from the early morning of the 17th until 11:40 AM on the
        19th.  The heavy wet snowfall totaled 18.2 inches with the
        greatest accumulation on the ground of 12 inches.  Winds
        during the storm were strong with sustained speeds in
        excess of 27 mph for over 40 consecutive hours...which
        created near-blizzard conditions.  The highest recorded
        wind speeds were 44 mph with gusts to 50 mph from the
        north on the 17th and 39 mph with gusts to 48 mph from
        the northwest on the 18th.  The strong winds piled the
        snow into high drifts which stopped all Denver traffic.
        Railroads were blocked with only one train entering the
        city on the 19th.  All interurban trains were blocked...as
        were the 13 trolley lines.  Thus...many workers were unable
        to get home at night and filled all of the downtown hotels
        to capacity.  No grocery or fuel deliveries were possible...
        except milk and coal to hospitals and to families with
        babies.  No lives were lost in the city...but several people
        perished in surrounding districts.  Stock losses were heavy
        on the plains.  Temperatures during the storm were in the
        20`s.
18    In 1877...strong winds blew all day with an average sustained
        velocity of 36 mph.  The maximum sustained velocity was
        60 mph.  No significant damage was reported.
      In 1903...northwest winds were sustained to 48 mph with gusts
        to 53 mph.
      In 1936...light dust spread over the city from the east on
        southeast winds gusting to 25 mph.  The surface visibility
        was reduced to about 2 miles at times.
      In 1940...this date marked the start of the longest period
        without snow...200 days...through November 3...1940.  A trace
        of snow fell on both April 17...1940...and November 4...1940.
      In 1963...strong winds were prevalent all day across metro
        Denver.  West-northwest winds gusting to 60 mph produced
        some blowing dust at Stapleton Airport.
      In 1971...a microburst wind gust to 59 mph produced some
        blowing dust at Stapleton International Airport.
      In 1978...high winds caused much blowing dust over the plains.
        Wind gusts from 80 to 96 mph were reported in Boulder with
        80 mph measured on Lookout Mountain.  Northwest winds
        gusted to 43 mph at Stapleton International Airport.
      In 2000...high winds developed in the foothills of Boulder
        County.  Peak wind gusts included 71 mph at the National
        Center for Atmospheric Research Mesa Lab near Boulder.
        In Aurora...three workers were injured when strong winds
        caused a home under construction to partially collapse.
        Two received minor injuries...while the third worker had
        to be hospitalized with severe back injuries.  South
        winds gusted to 47 mph at Denver International Airport.
      In 2002...strong northeast winds behind a cold front gusted
        to 53 mph at Denver International Airport where some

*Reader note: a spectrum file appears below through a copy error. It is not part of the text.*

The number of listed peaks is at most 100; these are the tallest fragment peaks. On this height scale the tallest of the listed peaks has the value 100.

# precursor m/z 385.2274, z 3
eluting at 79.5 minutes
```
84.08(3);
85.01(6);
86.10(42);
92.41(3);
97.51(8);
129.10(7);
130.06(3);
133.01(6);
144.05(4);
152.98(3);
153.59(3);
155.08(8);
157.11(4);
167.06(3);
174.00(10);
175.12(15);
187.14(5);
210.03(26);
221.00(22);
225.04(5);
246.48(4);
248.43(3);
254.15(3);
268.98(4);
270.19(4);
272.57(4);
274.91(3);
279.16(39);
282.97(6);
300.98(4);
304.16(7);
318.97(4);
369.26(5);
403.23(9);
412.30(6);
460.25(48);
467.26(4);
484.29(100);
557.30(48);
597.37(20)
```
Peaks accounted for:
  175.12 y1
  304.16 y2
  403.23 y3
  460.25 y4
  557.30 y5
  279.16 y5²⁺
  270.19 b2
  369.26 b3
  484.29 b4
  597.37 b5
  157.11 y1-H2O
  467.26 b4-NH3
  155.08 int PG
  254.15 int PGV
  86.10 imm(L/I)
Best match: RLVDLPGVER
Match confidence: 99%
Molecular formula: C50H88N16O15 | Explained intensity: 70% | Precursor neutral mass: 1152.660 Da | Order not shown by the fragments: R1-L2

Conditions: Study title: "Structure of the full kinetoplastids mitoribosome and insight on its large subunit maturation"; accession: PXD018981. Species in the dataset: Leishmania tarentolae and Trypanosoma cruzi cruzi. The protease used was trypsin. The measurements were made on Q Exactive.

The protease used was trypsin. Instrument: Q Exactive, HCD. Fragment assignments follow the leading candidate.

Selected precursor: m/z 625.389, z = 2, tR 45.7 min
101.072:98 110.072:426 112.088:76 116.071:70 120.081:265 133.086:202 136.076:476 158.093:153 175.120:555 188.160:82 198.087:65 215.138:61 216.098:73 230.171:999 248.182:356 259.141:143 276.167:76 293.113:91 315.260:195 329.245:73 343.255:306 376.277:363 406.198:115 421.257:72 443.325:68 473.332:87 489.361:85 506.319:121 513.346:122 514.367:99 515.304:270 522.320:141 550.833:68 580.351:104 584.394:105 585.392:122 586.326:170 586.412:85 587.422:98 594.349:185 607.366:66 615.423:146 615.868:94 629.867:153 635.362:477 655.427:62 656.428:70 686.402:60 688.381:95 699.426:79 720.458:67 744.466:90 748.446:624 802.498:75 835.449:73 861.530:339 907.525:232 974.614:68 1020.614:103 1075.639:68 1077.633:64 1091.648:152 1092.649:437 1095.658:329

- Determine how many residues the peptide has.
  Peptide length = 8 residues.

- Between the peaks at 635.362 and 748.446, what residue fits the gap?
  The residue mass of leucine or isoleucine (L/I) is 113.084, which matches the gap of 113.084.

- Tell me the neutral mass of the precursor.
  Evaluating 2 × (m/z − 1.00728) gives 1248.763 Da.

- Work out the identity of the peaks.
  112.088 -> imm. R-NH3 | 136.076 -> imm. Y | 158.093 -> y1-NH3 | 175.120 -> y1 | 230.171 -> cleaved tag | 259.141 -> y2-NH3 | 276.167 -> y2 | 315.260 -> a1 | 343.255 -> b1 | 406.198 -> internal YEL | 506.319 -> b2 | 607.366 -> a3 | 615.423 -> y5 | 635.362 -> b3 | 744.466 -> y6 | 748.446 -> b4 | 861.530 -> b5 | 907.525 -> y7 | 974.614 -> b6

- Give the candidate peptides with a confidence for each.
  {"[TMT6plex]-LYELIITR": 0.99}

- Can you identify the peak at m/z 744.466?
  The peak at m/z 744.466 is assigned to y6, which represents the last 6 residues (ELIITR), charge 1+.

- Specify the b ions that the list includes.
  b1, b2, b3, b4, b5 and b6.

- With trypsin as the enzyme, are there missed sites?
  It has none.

blowing dust briefly reduced the visibility to 3 miles.
18-19 In 1884...a major storm dumped 13.8 inches of snowfall on
        downtown Denver.  Most of the snow...10.0 inches...fell on
        the 18th.  Light rain on the early morning of the 18th
        changed to heavy snow at 8:00 AM and became light after
        2:00 PM but continued until 4:00 AM on the 19th.  The
        snow melted nearly as fast as it fell.  There were only
        3 inches on the ground early on the morning of the 19th.
      In 1941...heavy snowfall totaled 8.4 inches over downtown
        Denver.  Northeast winds were sustained to 17 mph.
      In 1993...sporadic high winds occurred across metro Denver.
        Significant wind gusts included 97 mph at Rollinsville...
        80 mph in southwest Boulder...and 55 mph at Stapleton
        International Airport.  The strong winds snapped a pine
        tree top...about 15 feet long and 8 inches in diameter...which
        crashed through the roof of a church in Evergreen...causing
        one thousand dollars in damage.  Wind gusts of 50 to 60 mph
        caused structural damage to 3 homes under construction in
        Broomfield.  Northwest winds gusted to 55 mph at Stapleton
        International Airport.
      In 1995...the second spring storm of the month dumped heavy
        snow in the foothills.  The upslope flow along with areas of
        thunder snow dropped 6 to 12 inches of snow in the foothills
        west of Denver and Boulder.  Snowfall totaled 4.6 inches at
        the site of the former Stapleton International Airport...but
        most of the snow melted as it fell.  East winds gusted to
        29 mph at Denver International Airport on the 18th.
18-20 In 1966...sub-freezing temperatures caused thousands of
        dollars in damage to fruit trees across metro Denver.
        Minimum temperatures were in the teens each morning and
        failed to reach above freezing on the 19th.  The low
        temperature of 13 on the 20th set a new record minimum for
        the date.  Snowfall totaled 5.7 inches at Stapleton
        International Airport during the period.
19    In 1899...northwest winds were sustained to 48 mph with
        gusts as high as 60 mph in the city.